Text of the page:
As a body man, my dad has learned how to work with metal. I’ve often seen my dad brushing his hand over a fender and detecting the slightest irregularity. I’ve seen him take out dents by pounding on places you would least suspect would need to be pounded--with one of his favorite tools called the Bullseye Peck. I’ve seen him pull a dent out of a car door by using a grease gun. I’ve seen him make a blind back handed weld on the underside of a timing belt pulley. I’ve seen my dad fabricate his own shock absorber brackets for a Model A. To my knowledge, such a thing has never existed outside my dad’s garage. The bracket is a thick heavy duty steal widget that is bent and shaped at angles that fit the underside of the Model A. To take nothing that has existed, imagine it, and make it, and to see it fulfill its purpose—is well—the act of a creator. An artist.
The word ‘artist’ is not a word I throw around lightly. An artist is someone who develops an eye for possibility, which is really a way of saying, an artist is someone who has imagination. But a lot of people can imagine stuff, like playing the guitar like Eddy Van Halen, but an artists must master the skill. An artist is the highest word I know of for someone who is able to productively mix imagination with skill to a point that the difficult things become automatic like breathing.
The barn—the garage’s little brother
Not many people can say that every single part of their property has been shaped by their own hand. My parents moved to their current home in 1962. The only things on that property that are the same as it was in 1962 are the two sycamore trees and a peony bush in the front yard. Everything from the sidewalks, driveways, basketball hoop, house, garage, and barn, were all made in some way out of that garage.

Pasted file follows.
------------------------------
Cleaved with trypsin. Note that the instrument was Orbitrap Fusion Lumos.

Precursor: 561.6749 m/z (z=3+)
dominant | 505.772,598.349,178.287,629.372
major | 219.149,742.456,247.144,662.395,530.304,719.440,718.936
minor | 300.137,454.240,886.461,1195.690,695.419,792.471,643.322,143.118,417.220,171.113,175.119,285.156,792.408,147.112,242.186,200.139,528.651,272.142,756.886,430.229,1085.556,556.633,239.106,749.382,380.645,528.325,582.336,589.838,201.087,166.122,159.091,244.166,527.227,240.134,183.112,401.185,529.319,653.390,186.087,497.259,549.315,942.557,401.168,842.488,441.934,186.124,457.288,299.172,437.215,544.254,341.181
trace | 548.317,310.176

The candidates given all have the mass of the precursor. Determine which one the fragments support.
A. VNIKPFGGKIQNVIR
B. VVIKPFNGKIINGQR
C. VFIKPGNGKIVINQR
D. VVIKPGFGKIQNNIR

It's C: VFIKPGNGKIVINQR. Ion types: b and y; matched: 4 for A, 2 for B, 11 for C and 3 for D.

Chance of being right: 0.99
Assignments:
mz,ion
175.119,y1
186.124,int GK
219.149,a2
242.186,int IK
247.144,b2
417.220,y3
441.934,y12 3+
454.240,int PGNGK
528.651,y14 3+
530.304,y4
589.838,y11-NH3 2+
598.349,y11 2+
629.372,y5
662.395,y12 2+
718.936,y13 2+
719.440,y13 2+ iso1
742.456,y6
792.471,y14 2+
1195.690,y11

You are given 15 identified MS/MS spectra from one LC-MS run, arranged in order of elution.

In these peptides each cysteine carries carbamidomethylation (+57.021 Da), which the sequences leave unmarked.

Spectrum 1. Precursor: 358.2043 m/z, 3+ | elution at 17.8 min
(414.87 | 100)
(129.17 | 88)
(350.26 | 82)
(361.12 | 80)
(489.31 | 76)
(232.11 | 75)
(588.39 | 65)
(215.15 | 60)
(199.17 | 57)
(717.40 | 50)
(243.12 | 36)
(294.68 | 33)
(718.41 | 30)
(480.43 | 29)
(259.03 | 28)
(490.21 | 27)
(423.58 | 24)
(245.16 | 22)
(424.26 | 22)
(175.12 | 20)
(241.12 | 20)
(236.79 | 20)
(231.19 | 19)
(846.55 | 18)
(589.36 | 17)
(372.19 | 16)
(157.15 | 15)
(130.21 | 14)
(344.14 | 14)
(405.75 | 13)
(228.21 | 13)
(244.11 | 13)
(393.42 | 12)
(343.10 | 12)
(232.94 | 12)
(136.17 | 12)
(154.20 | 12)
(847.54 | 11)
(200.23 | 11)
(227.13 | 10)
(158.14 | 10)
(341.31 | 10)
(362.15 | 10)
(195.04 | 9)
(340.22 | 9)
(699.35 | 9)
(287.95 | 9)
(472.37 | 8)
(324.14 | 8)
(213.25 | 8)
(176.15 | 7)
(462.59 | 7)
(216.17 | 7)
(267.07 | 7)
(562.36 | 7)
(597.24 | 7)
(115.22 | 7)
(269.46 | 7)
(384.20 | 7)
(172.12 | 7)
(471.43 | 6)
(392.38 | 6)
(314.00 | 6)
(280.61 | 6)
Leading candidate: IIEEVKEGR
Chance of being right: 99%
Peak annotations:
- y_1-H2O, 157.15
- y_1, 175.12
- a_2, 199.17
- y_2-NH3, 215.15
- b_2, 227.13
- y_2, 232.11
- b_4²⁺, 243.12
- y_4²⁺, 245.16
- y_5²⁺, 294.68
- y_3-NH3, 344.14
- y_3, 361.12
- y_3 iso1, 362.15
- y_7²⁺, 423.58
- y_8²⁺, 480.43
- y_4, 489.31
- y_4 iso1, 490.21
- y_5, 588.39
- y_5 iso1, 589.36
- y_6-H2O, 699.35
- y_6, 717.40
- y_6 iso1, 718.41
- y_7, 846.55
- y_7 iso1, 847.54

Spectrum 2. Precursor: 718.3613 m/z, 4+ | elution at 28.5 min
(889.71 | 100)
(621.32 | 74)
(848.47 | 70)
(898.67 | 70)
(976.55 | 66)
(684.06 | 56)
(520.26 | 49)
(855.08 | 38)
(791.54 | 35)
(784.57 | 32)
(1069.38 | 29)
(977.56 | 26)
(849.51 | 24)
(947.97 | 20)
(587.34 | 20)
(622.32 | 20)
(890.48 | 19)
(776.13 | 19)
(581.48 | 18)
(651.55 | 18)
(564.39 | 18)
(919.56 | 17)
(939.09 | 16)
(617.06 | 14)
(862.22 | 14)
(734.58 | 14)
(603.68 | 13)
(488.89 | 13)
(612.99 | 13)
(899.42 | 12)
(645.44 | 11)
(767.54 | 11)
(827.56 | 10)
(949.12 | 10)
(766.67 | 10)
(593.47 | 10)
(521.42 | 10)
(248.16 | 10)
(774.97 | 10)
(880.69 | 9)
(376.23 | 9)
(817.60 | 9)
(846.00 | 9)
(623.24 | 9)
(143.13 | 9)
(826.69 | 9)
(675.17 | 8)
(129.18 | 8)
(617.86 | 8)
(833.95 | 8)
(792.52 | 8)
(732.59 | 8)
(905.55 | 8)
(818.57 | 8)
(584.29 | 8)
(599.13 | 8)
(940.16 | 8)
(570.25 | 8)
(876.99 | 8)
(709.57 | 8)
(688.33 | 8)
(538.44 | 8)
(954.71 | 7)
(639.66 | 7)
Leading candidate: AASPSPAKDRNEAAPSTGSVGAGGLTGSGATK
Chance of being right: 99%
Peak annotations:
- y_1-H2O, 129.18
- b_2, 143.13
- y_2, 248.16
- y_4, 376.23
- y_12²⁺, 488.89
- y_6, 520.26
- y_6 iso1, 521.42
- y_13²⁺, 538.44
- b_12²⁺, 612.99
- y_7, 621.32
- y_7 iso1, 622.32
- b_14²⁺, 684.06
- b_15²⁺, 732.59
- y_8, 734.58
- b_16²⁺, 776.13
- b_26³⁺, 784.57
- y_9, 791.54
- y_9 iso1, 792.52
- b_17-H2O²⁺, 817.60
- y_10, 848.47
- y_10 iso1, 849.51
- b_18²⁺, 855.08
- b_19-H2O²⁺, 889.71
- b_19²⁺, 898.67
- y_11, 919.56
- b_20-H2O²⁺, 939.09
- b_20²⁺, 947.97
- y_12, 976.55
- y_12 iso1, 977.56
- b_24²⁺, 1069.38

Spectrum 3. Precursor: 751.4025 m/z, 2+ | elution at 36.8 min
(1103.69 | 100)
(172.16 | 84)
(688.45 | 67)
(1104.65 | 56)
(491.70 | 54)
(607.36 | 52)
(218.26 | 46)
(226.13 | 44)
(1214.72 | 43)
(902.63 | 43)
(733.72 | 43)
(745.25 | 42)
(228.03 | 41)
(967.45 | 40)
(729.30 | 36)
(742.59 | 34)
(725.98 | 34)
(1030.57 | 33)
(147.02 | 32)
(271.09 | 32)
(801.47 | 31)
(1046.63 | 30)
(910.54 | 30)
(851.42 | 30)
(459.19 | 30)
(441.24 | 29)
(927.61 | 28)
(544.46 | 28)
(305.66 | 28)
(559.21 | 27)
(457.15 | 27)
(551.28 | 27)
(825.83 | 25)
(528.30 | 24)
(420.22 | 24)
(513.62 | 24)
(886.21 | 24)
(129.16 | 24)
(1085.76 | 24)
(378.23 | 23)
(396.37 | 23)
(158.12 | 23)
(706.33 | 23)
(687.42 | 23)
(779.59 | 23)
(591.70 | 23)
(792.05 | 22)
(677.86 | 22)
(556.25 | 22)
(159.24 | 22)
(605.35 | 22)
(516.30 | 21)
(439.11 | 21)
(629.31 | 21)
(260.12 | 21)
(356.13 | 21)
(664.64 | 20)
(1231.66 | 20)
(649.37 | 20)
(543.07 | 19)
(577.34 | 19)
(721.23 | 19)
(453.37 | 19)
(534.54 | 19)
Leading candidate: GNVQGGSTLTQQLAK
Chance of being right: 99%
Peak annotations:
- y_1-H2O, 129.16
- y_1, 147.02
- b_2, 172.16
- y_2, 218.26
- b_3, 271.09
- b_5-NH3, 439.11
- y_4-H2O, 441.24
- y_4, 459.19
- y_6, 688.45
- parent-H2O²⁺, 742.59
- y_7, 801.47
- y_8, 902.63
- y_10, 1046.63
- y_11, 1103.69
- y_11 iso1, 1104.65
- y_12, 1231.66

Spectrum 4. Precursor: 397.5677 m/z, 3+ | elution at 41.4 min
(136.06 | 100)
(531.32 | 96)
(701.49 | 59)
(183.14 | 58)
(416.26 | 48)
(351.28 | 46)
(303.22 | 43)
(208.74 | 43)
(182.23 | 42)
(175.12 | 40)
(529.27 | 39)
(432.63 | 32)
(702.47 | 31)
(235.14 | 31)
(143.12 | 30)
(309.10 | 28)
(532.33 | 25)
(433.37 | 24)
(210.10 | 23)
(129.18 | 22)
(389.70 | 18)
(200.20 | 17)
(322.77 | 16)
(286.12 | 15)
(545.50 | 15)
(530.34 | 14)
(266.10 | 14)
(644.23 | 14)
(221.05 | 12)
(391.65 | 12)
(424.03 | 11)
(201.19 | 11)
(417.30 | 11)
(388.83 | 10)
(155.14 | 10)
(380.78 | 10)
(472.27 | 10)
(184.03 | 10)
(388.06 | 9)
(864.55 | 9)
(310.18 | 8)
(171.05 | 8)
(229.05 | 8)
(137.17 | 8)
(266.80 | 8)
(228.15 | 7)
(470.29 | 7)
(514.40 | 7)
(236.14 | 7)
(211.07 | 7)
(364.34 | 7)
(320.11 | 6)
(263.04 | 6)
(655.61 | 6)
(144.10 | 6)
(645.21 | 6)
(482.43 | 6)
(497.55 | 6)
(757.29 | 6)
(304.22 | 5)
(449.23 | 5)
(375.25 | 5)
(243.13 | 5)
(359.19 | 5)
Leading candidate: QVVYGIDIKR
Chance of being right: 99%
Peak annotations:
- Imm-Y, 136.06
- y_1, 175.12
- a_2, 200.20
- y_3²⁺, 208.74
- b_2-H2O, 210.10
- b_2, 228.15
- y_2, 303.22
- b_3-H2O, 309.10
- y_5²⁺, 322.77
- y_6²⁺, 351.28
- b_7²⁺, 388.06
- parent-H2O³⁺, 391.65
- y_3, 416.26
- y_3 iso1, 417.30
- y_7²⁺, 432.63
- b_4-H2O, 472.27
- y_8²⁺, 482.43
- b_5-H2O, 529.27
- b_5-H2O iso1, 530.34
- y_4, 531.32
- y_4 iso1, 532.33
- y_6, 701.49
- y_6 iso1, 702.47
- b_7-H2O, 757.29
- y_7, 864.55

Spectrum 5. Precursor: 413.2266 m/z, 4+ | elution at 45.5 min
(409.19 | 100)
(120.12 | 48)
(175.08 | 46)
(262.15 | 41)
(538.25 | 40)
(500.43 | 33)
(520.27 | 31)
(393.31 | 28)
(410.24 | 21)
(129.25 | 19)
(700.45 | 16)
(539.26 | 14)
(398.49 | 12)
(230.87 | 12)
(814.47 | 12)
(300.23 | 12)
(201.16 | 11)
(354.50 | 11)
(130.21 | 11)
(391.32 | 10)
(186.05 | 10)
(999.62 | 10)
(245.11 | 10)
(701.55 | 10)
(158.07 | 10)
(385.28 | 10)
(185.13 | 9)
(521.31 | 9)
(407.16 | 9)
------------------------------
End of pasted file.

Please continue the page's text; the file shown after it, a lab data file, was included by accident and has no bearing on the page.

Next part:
The barn, across the driveway from the garage is another extension of the garage. It’s like a satellite of the larger world of the garage. As we tore down our old house, which was an old one room school house, my dad took the cottonwood beams (that possibly came from of the river banks of the Missouri) and made a barn out of them. The red barn in the back is a completely recycled building. As far as I know the only thing purchased to make it was some paint. The barn is chock full of Ford Falcon, Model A, and Model T, car parts, sand blasting equipment, shovels, electronic equipment, lawnmower, gas, and an old croquet set. I
I’ve always thought that if a tornado ever hit the place, the barn wouldn’t budge. There’s a genius to how anyone could pack that much stuff in such a limited space. You could melt down every piece of metal in there and the liquid metal would still fill nearly every square inch of the building. There’s hardly any room for air let alone mice. However there’s probably some room for a brown recluse or two. Not sure what they eat. Dust? Steel? Anyway, the brown recluse is something that comes to mind whenever you’re digging around in the recesses of the garage or the barn.
One year when my dad was concerned that the old cottonwood beams under the barn were starting to rot, he jacked up one end of the barn like a car and put new beams under it and then repeated the process on the other side. When my dad built an addition to the garage in 1976, he took a chainsaw and cut off the north end of the garage. He slide the north wall over on pipes and filled in the gap. That made the garage officially bigger than the house.
And that triggered a discussion by my mom that it wasn’t right to live in a house that was smaller than the garage. So in 1977 my family started the house project. It was only going to take two years to build an addition, move into the addition, tear the old house down while simultaneously building the new house heading south. It took a little longer than two years--eleven to be exact. So I grew up in a construction zone. But the house, is a story for another day.
Back to the garage. The first thing you encounter when you walk in the garage is the two air compressors on both sides. The large air compressor he got from AT&T. It is mostly used for sand blasting. They both have a very distinct sound. I will never forget the sound of those air compressors, in fact, probably no sound reminds me of my dad more than the sound of those air compressors.